In Light Of The Notre Dame Fire, Aussies Are Drawing Attention To This Local Crisis

Yesterday morning, the world woke to the news that the famous Parisian monument, the Notre Dame cathedral, was ablaze. The fire had already had devastating consequences, with the iconic spire falling from damage. The news triggered a massive response on social media, with many posting their own memories of visits to the cathedral, and lamenting the extensive damage of such a historical monument. But the news also sparked conversation around a similar and arguably more devastating issue happening on Australian soil – the pending destruction of ancient birthing trees in Victoria, sacred to the Djab Wurrung mob.

According to the Djab Wurrung Embassy website, the sacred birthing trees have seen over 50 generations born on site, with some of the trees themselves being estimated at over 800 years old.

These beautiful trees include an 800 year old tree that has seen over 50 generations born inside of a hollow in her trunk and a 350 year old directions tree that has been shaped and resembles a Woman. This area is part of the song line, the series of scared trees and artefacts we find here regularly prove it’s significance.

Currently, the development of the Western Highway bypass will involve the removal of four trees as per information received by NITV news, with two being protected by Major Road Projects Victoria. However, an emergency declaration application was placed in March to see the trees preserved as part of the Aboriginal and Torres Strait Islander Heritage Protection Act.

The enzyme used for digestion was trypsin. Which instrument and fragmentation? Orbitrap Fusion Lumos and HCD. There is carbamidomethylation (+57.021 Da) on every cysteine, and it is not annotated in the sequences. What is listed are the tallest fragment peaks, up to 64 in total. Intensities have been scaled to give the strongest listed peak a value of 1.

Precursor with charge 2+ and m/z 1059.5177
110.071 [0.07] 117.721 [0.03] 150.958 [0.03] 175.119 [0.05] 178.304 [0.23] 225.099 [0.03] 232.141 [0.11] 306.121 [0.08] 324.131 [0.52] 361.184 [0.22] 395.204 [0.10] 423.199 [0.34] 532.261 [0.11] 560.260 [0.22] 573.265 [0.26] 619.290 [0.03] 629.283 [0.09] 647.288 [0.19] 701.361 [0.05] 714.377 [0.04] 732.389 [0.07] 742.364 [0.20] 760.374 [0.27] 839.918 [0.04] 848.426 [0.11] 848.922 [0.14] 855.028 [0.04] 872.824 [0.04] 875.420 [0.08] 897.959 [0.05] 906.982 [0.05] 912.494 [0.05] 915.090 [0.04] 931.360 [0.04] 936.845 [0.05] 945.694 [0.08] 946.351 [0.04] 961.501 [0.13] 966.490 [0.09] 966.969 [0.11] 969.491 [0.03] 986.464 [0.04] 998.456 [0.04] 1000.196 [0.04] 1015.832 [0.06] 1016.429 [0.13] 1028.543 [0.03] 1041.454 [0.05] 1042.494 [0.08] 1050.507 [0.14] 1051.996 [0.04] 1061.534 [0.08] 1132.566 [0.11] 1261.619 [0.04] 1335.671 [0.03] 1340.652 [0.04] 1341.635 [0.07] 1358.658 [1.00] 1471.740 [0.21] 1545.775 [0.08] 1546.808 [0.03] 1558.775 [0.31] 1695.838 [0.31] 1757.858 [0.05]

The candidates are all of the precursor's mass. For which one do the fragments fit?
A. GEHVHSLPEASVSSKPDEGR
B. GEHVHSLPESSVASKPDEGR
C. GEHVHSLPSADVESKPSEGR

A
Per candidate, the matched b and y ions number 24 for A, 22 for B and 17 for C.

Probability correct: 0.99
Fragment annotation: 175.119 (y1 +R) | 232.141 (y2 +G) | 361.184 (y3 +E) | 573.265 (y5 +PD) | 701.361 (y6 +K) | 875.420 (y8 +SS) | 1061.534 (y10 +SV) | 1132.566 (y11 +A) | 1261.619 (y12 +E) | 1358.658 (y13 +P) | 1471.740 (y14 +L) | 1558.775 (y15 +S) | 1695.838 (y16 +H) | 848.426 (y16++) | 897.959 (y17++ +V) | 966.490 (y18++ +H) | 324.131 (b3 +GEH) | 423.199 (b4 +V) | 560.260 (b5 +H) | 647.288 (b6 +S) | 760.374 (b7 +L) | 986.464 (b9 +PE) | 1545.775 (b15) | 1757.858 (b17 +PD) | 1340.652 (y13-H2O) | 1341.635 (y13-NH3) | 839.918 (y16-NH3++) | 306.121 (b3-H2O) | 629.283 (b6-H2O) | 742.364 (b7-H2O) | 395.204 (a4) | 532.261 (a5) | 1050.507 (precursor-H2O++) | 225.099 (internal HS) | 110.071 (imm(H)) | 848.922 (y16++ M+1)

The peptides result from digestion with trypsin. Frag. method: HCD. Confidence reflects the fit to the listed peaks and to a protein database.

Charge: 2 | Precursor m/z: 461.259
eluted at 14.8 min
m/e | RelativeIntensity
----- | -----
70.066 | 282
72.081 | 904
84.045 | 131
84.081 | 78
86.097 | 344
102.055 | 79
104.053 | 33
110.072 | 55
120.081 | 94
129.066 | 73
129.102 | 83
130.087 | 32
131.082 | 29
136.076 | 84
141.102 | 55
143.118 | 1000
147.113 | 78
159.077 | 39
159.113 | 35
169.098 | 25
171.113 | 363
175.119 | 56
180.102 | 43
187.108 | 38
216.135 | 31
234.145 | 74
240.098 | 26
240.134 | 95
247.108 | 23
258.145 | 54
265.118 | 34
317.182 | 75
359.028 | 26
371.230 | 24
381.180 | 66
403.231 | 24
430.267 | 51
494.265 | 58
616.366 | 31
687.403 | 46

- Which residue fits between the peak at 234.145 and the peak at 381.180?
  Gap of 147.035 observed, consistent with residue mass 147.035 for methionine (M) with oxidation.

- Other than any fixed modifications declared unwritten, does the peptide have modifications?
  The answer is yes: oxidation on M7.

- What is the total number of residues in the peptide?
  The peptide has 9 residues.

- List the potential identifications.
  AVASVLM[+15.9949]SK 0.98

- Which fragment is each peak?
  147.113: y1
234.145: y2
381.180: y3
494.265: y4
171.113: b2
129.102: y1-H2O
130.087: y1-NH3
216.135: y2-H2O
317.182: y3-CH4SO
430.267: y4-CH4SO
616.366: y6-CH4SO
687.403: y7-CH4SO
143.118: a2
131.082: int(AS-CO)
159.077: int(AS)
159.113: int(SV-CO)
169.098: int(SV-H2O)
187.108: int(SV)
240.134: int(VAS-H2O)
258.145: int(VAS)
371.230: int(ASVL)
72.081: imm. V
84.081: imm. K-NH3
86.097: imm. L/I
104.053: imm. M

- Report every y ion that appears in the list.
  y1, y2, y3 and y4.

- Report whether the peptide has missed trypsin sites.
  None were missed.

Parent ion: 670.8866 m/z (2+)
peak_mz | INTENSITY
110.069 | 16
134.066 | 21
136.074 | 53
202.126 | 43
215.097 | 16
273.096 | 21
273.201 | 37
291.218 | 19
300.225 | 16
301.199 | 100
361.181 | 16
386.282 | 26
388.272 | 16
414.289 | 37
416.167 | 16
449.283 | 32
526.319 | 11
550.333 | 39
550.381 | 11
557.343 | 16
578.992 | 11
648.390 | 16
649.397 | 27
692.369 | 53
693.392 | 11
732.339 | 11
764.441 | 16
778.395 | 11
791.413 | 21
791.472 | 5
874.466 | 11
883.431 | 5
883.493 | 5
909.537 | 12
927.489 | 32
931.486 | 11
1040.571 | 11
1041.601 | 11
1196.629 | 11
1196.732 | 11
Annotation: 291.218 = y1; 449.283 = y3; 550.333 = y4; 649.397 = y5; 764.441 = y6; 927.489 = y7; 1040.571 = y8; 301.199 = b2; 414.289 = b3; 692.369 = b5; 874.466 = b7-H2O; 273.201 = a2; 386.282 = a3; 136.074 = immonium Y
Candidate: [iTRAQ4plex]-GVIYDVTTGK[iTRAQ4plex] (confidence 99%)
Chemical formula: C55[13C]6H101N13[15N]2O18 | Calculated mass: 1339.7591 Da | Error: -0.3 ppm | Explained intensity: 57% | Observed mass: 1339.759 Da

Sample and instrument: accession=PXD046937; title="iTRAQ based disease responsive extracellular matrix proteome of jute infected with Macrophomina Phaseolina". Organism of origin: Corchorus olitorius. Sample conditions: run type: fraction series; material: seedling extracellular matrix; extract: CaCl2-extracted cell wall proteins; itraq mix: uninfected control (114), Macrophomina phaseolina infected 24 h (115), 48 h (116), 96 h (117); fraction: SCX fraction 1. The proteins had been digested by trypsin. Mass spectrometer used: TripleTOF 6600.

Credit: Djab Wurrung Embassy

According to NITV, the Department of Premier and Cabinet alleged that both Martang and the Eastern Marr Corporation, who are the registered Traditional Owner groups, consented to the works, however Eastern Marr denies ever supporting the project.

The latest update according to the Embassy website is that roadworks will not continue until after April 22. Their website also explains the significance of the land surrounding the trees.

It is our food, spirit, identity and culture. Our lands have a spiritual value and not an economic one. If the land is destroyed so is our dreaming. Our dreaming is our story. It is what connects us to the beginning of time, back to our spirit ancestors, our creators.

The Embassy has set up three camps on the land in an attempt to prevent the roadworks from beginning in the area.

If you are interested in supporting the Djab Wurrung mob in their fight to protect the sacred trees, you can do so via the Embassy website here.